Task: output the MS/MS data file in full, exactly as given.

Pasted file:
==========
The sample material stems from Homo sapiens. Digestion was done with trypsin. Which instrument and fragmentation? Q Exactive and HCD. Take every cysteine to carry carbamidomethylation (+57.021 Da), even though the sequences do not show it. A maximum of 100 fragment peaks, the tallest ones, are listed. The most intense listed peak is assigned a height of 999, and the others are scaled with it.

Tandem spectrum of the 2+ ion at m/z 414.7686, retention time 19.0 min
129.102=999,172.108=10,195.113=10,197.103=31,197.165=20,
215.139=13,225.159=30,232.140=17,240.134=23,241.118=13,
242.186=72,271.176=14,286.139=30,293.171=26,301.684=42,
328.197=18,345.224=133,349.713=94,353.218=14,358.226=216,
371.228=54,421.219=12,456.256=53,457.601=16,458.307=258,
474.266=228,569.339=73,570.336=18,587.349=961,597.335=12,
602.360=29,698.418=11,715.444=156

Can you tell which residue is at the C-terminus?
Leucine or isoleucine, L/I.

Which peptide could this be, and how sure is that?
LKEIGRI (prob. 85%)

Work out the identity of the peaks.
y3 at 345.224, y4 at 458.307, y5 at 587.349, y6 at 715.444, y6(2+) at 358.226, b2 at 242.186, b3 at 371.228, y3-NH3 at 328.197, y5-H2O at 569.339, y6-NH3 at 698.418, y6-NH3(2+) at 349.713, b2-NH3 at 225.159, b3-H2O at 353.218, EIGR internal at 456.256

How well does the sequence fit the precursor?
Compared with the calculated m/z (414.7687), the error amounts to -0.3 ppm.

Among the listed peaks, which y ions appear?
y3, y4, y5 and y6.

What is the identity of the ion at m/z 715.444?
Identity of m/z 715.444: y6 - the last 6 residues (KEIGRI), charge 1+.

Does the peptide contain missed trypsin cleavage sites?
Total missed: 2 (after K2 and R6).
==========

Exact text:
The sample material stems from Homo sapiens. Digestion was done with trypsin. Which instrument and fragmentation? Q Exactive and HCD. Take every cysteine to carry carbamidomethylation (+57.021 Da), even though the sequences do not show it. A maximum of 100 fragment peaks, the tallest ones, are listed. The most intense listed peak is assigned a height of 999, and the others are scaled with it.

Tandem spectrum of the 2+ ion at m/z 414.7686, retention time 19.0 min
129.102=999,172.108=10,195.113=10,197.103=31,197.165=20,
215.139=13,225.159=30,232.140=17,240.134=23,241.118=13,
242.186=72,271.176=14,286.139=30,293.171=26,301.684=42,
328.197=18,345.224=133,349.713=94,353.218=14,358.226=216,
371.228=54,421.219=12,456.256=53,457.601=16,458.307=258,
474.266=228,569.339=73,570.336=18,587.349=961,597.335=12,
602.360=29,698.418=11,715.444=156

Can you tell which residue is at the C-terminus?
Leucine or isoleucine, L/I.

Which peptide could this be, and how sure is that?
LKEIGRI (prob. 85%)

Work out the identity of the peaks.
y3 at 345.224, y4 at 458.307, y5 at 587.349, y6 at 715.444, y6(2+) at 358.226, b2 at 242.186, b3 at 371.228, y3-NH3 at 328.197, y5-H2O at 569.339, y6-NH3 at 698.418, y6-NH3(2+) at 349.713, b2-NH3 at 225.159, b3-H2O at 353.218, EIGR internal at 456.256

How well does the sequence fit the precursor?
Compared with the calculated m/z (414.7687), the error amounts to -0.3 ppm.

Among the listed peaks, which y ions appear?
y3, y4, y5 and y6.

What is the identity of the ion at m/z 715.444?
Identity of m/z 715.444: y6 - the last 6 residues (KEIGRI), charge 1+.

Does the peptide contain missed trypsin cleavage sites?
Total missed: 2 (after K2 and R6).